A SONA for change

Published July 29, 2021, 12:08 AM

by Diwa C. Guinigundo

OF SUBSTANCE AND SPIRIT

Diwa C. Guinigundo

By the dictates of the health protocols, the Batasan hall was half-empty. It was desolate. Upon his arrival by a chopper, President Duterte looked weak and disoriented, and was politely escorted through a brief military review. Inside the Batasan, the President received some leaders of Congress for a courtesy call. He proceeded to the joint session for the State of the Nation Address (SONA), his last.

This is the state of the nation.

Established democratic institutions like separation of powers between the executive and the legislative branches of the Republic have somewhat blurred. It is difficult to expect independence in making laws, or in conducting fact-finding investigation in aid of legislation, knowing that the deck is stacked against forthrightness. That’s how we produced such unpopular pieces of legislation as the Anti-Terror Act that even community pantry organizers and Olympic gold medalist could be red-tagged.

We have 10 months to see how the Senate will stand up to any kind of pressure and deliver on Senate President Sotto’s assurance at the opening of the third regular session: “We will continuously seek to expose corruption in public service and direct the search light of one of our committees towards the dark corners of our bureaucracy where corruption and injustice thrive unnoticed.” The May 2022 election will afford us the opportunity to do our own assessment.

This is the state of the nation.

There is some disconnect in the upper crust of leadership.

Whilethe Senate Presidentassured the civil society of its determination to flush out corruption, the President in his SONA hours later declared: “You cannot stop corruption. Nobody can stop corruption unless you overturn the government completely.”

The President admitted in his last SONA his contempt for drug traffickers who he said would destroy the country’s young people. Against these drug traffickers, the President insinuated that he might have resorted to what he called “shortcuts” and was sceptic at doing it the legal way because “it would take you months and years” to do it.

We all know some Philippine senators have opposed this extrajudicial way of fighting drugs and promoting peace in the neighborhood.

The President seemed correct in comparing the number of deaths under extrajudicial circumstances with those who died of drugs and drugs-related crimes against persons and properties. But we thought electing public officials is all about establishing order within the ambit of the Constitution, our legal framework and democratic institutions?

The trade-off between human rights and human life can always be challenged. With moral leadership and good governance in law enforcement, perhaps human life can be protected without violating human rights. Time can never justify those shortcuts.

This is the state of the nation.

Many of those over 16 million Filipinos who voted the President to the Palace must have shared his vision of a better life for Filipinos five years ago. But the President admitted he promised only fundamental changes that could be counted in one’s fingers: free education, universal health care system, war against drugs and infrastructure. They appear to be entrenched now and except for the first two, the last two remain battles in progress.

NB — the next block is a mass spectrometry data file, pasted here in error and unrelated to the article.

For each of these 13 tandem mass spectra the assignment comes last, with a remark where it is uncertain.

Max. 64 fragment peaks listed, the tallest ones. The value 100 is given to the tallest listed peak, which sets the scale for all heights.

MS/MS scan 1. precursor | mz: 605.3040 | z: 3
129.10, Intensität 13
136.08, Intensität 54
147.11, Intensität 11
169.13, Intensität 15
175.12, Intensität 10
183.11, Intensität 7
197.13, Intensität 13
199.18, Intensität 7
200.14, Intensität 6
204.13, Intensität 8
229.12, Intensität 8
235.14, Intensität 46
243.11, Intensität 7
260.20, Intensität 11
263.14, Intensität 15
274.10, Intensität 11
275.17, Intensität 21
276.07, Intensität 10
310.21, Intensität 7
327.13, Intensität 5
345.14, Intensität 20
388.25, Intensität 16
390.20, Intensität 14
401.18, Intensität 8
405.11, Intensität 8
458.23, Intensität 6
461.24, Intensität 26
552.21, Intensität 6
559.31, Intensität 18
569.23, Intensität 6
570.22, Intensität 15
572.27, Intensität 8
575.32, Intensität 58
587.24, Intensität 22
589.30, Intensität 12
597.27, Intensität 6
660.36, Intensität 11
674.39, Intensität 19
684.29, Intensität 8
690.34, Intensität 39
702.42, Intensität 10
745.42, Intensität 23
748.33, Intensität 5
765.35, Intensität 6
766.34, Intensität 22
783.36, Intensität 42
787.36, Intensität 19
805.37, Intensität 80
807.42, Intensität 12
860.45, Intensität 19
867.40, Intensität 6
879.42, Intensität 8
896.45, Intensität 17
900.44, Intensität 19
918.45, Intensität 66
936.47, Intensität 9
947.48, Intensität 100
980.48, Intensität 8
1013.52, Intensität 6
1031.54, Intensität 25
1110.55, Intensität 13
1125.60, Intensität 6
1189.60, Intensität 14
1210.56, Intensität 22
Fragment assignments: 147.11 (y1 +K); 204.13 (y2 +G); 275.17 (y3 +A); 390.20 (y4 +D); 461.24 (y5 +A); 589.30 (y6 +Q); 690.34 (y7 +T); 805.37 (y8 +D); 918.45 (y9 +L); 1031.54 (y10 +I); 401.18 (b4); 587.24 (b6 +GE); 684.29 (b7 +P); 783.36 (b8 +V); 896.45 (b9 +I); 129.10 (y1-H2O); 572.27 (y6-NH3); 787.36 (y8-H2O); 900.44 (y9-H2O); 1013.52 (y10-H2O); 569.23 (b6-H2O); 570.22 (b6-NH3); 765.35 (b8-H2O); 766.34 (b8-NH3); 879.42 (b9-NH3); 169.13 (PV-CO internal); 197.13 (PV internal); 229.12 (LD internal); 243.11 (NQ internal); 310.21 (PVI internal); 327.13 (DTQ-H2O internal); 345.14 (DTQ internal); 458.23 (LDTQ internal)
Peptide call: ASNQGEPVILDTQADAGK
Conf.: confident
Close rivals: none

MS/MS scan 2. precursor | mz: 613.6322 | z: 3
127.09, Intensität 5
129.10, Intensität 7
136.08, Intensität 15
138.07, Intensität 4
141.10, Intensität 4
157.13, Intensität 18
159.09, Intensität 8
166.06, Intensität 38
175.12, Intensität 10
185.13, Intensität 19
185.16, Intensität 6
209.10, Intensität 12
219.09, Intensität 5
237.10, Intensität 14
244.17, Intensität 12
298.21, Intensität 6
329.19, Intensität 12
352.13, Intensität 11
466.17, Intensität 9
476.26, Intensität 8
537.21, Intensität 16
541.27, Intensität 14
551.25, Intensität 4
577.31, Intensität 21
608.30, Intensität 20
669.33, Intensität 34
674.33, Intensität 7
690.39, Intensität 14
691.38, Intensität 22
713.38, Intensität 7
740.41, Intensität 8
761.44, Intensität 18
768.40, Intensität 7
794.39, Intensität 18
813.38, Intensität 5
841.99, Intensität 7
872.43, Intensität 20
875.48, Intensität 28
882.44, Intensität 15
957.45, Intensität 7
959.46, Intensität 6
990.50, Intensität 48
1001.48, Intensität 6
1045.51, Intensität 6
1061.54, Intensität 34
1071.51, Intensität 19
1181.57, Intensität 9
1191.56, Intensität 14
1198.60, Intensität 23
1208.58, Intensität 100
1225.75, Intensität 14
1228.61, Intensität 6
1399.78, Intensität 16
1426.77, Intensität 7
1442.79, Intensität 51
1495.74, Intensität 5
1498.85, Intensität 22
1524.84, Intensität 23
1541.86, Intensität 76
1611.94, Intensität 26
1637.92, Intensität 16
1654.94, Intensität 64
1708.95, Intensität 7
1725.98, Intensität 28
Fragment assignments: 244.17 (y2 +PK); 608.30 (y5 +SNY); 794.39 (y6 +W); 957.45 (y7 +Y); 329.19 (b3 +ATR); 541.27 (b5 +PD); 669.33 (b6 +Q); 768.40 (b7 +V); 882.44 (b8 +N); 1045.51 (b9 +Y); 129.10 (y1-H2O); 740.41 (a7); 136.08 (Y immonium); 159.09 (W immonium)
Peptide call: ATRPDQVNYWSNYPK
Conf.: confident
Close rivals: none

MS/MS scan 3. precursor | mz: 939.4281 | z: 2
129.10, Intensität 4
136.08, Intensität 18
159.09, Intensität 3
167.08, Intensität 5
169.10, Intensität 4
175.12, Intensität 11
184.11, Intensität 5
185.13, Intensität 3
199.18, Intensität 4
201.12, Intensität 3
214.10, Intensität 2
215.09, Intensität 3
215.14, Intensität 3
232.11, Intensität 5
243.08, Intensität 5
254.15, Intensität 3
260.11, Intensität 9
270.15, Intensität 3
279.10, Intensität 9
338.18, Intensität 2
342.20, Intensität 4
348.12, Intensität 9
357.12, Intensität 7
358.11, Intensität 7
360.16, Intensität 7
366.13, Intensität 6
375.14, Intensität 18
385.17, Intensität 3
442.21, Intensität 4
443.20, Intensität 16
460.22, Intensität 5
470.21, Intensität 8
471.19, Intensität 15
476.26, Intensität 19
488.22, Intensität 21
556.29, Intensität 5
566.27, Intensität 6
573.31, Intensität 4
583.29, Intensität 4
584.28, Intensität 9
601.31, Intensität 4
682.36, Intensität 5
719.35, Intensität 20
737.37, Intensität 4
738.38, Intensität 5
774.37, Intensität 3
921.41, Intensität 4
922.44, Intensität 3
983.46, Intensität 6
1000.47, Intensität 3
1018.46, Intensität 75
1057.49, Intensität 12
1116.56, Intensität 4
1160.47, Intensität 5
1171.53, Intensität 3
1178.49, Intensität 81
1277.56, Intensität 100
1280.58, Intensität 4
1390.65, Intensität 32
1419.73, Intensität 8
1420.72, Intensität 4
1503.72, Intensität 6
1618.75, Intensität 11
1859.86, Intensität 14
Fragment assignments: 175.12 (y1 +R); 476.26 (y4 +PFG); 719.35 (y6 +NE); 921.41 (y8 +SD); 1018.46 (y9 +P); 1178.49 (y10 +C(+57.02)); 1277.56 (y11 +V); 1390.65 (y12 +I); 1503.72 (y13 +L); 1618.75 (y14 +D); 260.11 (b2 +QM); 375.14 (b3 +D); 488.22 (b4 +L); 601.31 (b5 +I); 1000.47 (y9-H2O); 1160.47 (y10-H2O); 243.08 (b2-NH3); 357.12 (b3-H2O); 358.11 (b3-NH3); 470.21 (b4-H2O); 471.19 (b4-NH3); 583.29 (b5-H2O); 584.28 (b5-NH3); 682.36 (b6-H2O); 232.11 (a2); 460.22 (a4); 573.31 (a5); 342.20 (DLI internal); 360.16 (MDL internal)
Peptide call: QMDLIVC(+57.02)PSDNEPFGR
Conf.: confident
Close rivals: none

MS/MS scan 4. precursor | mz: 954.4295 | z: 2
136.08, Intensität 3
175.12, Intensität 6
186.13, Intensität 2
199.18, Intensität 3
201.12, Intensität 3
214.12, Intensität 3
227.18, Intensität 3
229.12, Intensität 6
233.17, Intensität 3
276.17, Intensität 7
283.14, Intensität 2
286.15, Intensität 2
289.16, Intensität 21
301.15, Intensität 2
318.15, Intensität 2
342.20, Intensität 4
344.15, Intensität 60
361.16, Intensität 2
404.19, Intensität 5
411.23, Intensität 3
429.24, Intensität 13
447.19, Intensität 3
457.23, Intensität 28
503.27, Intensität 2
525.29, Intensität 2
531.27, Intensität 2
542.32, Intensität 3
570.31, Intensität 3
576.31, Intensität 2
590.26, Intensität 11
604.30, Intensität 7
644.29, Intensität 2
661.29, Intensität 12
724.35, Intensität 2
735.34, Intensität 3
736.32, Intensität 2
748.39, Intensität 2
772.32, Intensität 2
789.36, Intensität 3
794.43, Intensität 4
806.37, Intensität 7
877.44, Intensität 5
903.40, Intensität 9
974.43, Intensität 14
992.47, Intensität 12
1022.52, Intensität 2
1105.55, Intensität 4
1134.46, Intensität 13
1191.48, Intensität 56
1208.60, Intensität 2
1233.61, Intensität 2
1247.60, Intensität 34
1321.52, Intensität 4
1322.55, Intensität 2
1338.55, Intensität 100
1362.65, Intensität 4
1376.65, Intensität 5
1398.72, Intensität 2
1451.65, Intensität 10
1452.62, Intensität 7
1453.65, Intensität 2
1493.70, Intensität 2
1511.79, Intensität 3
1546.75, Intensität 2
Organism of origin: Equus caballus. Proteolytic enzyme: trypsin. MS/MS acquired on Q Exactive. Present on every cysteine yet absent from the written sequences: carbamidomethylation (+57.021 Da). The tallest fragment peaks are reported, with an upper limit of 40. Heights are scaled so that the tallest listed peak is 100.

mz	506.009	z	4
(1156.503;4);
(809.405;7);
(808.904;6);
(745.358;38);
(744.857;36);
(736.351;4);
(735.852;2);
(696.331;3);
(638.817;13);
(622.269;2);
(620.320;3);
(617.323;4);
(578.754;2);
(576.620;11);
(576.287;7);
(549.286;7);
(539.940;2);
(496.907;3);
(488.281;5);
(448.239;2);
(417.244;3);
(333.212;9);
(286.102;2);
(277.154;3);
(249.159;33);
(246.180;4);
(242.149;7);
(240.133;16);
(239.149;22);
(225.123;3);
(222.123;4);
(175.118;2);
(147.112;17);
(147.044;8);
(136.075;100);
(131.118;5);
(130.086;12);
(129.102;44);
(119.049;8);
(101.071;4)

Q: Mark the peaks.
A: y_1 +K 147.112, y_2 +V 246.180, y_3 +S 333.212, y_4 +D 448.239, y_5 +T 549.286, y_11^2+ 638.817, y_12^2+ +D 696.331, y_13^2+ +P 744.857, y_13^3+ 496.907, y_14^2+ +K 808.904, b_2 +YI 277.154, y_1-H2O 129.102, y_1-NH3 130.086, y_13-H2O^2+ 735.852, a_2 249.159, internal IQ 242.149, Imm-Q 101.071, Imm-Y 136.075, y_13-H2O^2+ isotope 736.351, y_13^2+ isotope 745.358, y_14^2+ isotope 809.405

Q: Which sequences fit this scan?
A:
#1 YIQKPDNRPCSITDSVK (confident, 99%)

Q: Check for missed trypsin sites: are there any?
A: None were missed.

Important laws were also passed during this administration including a series of tax reforms, BSP charter amendments, procurement law, among others. Building on the legacies of his predecessors, the President could also claim investment ratings were achieved during his watch.

For this, President Duterte recognized the hard work of his economic managers and the whole-of-government approach in crafting public policy on preparing to “leapfrog into the company of the world’s growing economies until the COVID-19 pandemic stalled everything.”

That is the rub.

Those economic gains were simply dissipated by badhealthgovernance.Instead of acceding to widespread clamor to fire his health authorities, the President retained them. He owned up to their negligenceand incompetence.

As a result, lockdowns were unavoidable. They were the only viable option because granular measures require some science. It’s difficult to admit that despite the large budgetary allocation, donations of vaccines and unprecedented borrowings, we still lag behind the other countries in the region in taming the pandemic and nursing the economy to recovery.

The President acknowledged the importance of overcoming the “crippling fear, anxiety and uncertainty that was caused by the threat of the COVID-19 virus,”but he could only ask in the last few pages of SONA:

“Saan tayo pupunta?”

This is the state of the nation.

It was a tentative spirit that propped upPresident Duterte’s bravado in discussing how to get the economy moving again.

Betraying his own catch-up game in his last 11 months, the President spent only three of his 26-page SONA discussing his plan for economic recovery. The plan is somewhat strategic because it calls for establishment of some government departments and a center for infectious diseases and even amendments to some economic laws. But these are initiatives that make sense when one is just starting his journey of leadership, not at the finish line.

The situation today continues to need concrete plans to manage the pandemic through expeditious means and details in handling the new variants. Timelines are important so that health issues will no longer be a big handicap to reviving business activities, inspiring animal spirits and restoring hope.

It was the President’s last SONA. He aspired for a full recovery in a post-pandemic world but his vision lacked focus.

This is the state of the nation. It demands change.

 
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